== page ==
Low-budget superhero flick about a young man given a mystical medallion by a South American shaman, in order to become a puma- empowered champion like his father before him. In trying to ... See full summary »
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Debi A. Monahan,
Low-budget superhero flick about a young man given a mystical medallion by a South American shaman, in order to become a puma- empowered champion like his father before him. In trying to locate the young man initially, the shaman has the nasty habit of pushing candidates out windows to test them ("Nope, not him.") Written by
Derek Chong <email@example.com>
"You are the worst I have ever seen, but you are the Pumaman."
Flying over Stonehenge, a UFO drops off a magical golden mask. A voice-over alien promises that the mask will be protected by his son, and his sons after him. They will be man-gods; blessed with the infinite powers of the puma (a Puma-man, if you will).
Naturally, any device of great power must eventually fall into the wrong hands. Quicker than you can say Warrior Queen, the mask falls into the evil hands of Kobras (Donald Pleasance!). He discovers that the mask can control the human mind (not unlike Pabst Blue Ribbon), which can be very helpful when wanting to take over the world.
Unfortunately, plans for world domination are cut short when alien hieroglyphics reveal that the mask is protected. Any NE'ER-do-well who attempts to use it for evil will fall to a grisly demise by Pumaman.
So logically, Kobras must eliminate the mask's guardian. But how does one go about finding a Pumaman?
Easy. By throwing random men out skyscraper windows. If they splat, they're obviously not Pumaman.
So Kobras and his goons spend lazy summer afternoons tossing random men out skyscraper windows. On the other side of town, Vadinho, native shaman and friend to all Pumamen, does his part in finding the man-god. Not wanting to break from the tried-and-true method, he too tosses random men out skyscraper windows.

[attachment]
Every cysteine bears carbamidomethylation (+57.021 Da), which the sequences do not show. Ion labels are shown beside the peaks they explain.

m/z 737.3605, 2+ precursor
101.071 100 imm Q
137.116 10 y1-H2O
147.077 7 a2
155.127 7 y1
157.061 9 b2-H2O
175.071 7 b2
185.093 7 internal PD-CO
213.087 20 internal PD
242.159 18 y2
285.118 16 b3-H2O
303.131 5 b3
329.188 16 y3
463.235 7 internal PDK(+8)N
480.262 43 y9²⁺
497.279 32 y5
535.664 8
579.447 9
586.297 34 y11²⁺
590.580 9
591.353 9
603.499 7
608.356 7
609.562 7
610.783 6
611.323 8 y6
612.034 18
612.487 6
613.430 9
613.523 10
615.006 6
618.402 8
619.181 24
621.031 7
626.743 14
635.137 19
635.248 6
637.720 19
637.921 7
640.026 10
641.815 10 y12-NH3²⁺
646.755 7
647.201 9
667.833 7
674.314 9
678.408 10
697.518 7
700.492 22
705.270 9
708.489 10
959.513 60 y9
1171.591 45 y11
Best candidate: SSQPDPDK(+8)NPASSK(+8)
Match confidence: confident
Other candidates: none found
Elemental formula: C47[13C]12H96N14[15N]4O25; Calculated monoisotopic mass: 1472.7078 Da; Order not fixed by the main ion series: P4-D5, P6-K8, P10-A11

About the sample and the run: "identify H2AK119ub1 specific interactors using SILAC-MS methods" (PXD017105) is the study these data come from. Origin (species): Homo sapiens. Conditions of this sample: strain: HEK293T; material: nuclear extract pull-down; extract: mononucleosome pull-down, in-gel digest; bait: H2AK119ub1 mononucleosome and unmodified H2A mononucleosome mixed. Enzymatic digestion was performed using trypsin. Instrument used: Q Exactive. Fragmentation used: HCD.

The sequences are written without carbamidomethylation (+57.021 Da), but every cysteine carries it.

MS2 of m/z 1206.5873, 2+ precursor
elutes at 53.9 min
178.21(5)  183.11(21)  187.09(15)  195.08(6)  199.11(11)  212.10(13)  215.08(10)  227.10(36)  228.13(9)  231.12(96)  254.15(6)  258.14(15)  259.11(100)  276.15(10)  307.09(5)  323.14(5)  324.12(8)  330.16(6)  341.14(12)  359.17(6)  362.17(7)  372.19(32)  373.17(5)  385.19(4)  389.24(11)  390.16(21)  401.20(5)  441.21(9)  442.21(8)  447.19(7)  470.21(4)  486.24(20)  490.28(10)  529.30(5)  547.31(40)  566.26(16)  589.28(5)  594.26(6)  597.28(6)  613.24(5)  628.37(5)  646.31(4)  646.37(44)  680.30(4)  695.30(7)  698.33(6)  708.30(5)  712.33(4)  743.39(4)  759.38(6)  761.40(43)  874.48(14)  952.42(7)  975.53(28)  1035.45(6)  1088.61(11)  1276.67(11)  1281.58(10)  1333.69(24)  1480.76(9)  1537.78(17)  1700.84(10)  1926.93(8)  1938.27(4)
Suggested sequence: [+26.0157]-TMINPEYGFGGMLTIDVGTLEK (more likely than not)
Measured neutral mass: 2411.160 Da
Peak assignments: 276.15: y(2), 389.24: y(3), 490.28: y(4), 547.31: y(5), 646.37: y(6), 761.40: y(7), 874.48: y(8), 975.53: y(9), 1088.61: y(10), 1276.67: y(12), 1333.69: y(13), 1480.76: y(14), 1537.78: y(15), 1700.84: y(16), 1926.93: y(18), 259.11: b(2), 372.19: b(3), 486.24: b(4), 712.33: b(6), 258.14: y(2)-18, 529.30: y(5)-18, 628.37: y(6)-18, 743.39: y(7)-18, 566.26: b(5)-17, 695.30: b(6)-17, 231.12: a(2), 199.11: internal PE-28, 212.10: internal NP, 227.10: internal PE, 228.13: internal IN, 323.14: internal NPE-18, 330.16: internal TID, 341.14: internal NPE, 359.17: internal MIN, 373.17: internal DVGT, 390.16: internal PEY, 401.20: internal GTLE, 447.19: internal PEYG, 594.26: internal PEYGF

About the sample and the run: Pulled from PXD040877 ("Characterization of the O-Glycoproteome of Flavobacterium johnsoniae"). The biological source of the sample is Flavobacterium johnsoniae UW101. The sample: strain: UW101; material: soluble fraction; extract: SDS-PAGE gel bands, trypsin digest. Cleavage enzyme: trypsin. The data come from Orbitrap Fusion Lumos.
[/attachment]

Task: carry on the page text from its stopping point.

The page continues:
Vadinho soon comes across Tony Farms, a paleontologist working at a local museum. After Tony survives his window toss, Vadinho runs up to him, tells him he's a Pumaman, and disappears. He's just mysterious like that.
(This later segues into the obligatory: "I'm not a Pumaman" and "You are a Pumaman!" conflict, but let's skip it.)
Unfortunately, Vadinho isn't the only one who discovers Farms' hidden gift. Kobras sets his sights on the heroic paleontologist, for once the Pumaman is out of the way, nothing can stop him from taking over - the world!!! (Pronounced "verld" with an echo effect to increase menace.)
This review is part of Secret Santa, the latest B-Masters' round table. Lyz, of And You Call Yourself A Scientist! fame, drew my name. I must admit that she went fairly easy on me. Out of mercy? Charity? Who knows? Pumaman isn't a good film, but it's not that painful, either.